Harry Mwaanga Nkumbula and the struggle for Zambia’s Independence

Harry Mwaanga Nkumbula is a man whose name many Zambians will recognise, but as much as I recognise his name, I mainly remember him being briefly mentioned as a freedom fighter, sometime in Primary school. His name, was attached to a small paragraph in a social studies class and he now seems like the classic example of how “history favours the one who writes it”. Despite the United National Independence Party (UNIP) treating the ANC like something of no significance except tribal allegiance, and despite their attempts at discredit Harry Mwaanga Nkumbula, the truth was not totally quenched. It is important to note that Mr Nkumbula was by no means a flawless man, something he himself is said to have admitted, yet I believe, that it is despite these flaws that he should be celebrated; after all, we are all on a journey, with flaws that we wouldn’t admit to.

Mr Nkumbula was born in 1916, (sometime at the beginning of the year, most likely in March, but no exact birth date exists on record),  to parents in a village called Maala in the Namwala district, who were members of the Ila, a tribe that is part of the Bantu Botatwe (three peoples), the other two tribes being the Tonga and Lenje. These three are said to have been the first of Zambia’s seventy-three tribes.

Mr Nkumbula was a student of the Methodist mission and this upbringing may have had a significant effect on his views on racial relations and the equality of all men. The Methodist missionaries are said to have viewed the Ila people, as well as other Indigenous Africans as human; with one Reverend Edwin Smith writing about how he endeavoured to see things through their eyes and referred to them as his people. It is interesting to note that Rev. Smith had great influence on Mr Nkumbula’s first teacher, Rev John W. Price who believed that it was never okay to assume a white man was right all the time, missionary or not . This man also opposed, Northern Rhodesia’s (now Zambia) informal colour bar and put people’s abilities and character above their race.

Mr Nkumbula was under Rev. Price untill he completed Standard II in which time he worked for Dr HS Gerrad. He went to the Kafue Missionary Mission, which was probably the most advanced missionary education institution to be enjoyed by the natives of Northern Rhodesia (NR) and it was there that he was to become one of the first Natives of NR to pass his standard IV exams in 1934, after which he taught at Kasenga mission in his home town for a year, and like Smith collected information about the norms and practices of the Ila–studies that together with his Methodist background, would later influence his ideals in politics. He was transferred to Kafue, where he taught till 1937 before being transferred to Kanchindu in the Gwembe Valley. Things did not go as well for him there as he suffered health problems and differed with his overseers, the clash most likely starting when he requested a salary increase. Mr Nkumbula showed a great awareness of his rights, but he ended up being dismissed for indiscreet conduct.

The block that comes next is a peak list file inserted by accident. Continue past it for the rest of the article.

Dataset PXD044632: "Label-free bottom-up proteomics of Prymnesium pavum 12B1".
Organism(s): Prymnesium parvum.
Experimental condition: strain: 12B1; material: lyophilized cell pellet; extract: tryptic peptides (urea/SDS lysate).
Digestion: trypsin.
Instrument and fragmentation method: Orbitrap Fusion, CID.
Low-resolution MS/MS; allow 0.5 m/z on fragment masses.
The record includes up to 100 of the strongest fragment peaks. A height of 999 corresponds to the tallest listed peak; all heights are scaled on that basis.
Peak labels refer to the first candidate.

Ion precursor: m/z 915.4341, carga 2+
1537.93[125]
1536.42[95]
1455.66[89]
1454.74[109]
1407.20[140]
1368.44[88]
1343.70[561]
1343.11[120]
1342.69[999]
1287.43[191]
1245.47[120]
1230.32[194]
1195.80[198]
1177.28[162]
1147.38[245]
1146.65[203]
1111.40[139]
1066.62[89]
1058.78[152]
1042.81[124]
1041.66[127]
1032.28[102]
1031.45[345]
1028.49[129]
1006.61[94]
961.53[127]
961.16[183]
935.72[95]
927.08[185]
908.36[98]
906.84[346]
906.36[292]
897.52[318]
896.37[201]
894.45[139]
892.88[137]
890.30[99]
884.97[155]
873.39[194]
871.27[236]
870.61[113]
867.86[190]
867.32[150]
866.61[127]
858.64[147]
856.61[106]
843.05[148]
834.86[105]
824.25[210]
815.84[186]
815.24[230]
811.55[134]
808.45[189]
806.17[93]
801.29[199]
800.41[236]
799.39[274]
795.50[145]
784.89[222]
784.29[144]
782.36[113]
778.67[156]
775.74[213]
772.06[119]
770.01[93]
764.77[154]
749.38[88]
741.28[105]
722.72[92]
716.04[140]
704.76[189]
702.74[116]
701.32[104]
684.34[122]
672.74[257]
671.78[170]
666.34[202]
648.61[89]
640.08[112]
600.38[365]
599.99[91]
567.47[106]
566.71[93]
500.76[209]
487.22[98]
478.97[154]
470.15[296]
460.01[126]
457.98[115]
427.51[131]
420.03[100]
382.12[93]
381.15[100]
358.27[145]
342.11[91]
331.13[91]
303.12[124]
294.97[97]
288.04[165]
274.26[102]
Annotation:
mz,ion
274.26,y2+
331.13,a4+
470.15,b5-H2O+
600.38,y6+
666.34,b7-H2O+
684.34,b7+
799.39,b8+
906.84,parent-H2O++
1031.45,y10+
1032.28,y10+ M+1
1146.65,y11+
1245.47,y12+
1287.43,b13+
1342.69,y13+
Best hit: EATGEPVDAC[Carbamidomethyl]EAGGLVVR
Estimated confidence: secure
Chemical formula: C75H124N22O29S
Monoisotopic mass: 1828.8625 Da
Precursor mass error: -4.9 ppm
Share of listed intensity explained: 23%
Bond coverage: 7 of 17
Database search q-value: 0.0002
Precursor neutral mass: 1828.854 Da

The dismissal did not last however, and Mr Nkumbula was sent to Mufulira on a probationary appointment in 1940; this would prove to be the beginning of his involvement in politics. throughout the 1940s, Mr Nkumbula lobbied against “settler nationalism” and the Central African Federation, on the basis that he believed it would prove catastrophic for the indigenous people of Zambia as Southern Rhodesia had a native policy that sought dominion over the natives. He was the founding secretary of the African Teacher’s Association of the Copperbelt which was aimed at increasing the level of cooperation between the African Teachers, Missionaries and the department of African education; they also sought to foster unity among the teachers and look into the problems that came with being African and work with any organisation that was interested in creating better lives for Africans. As early as the 1940s, Mr Nkumbula recognised the need for educating young girls and understood that their education would improve outcomes for all Zambians as they had great influence in the formative years of children.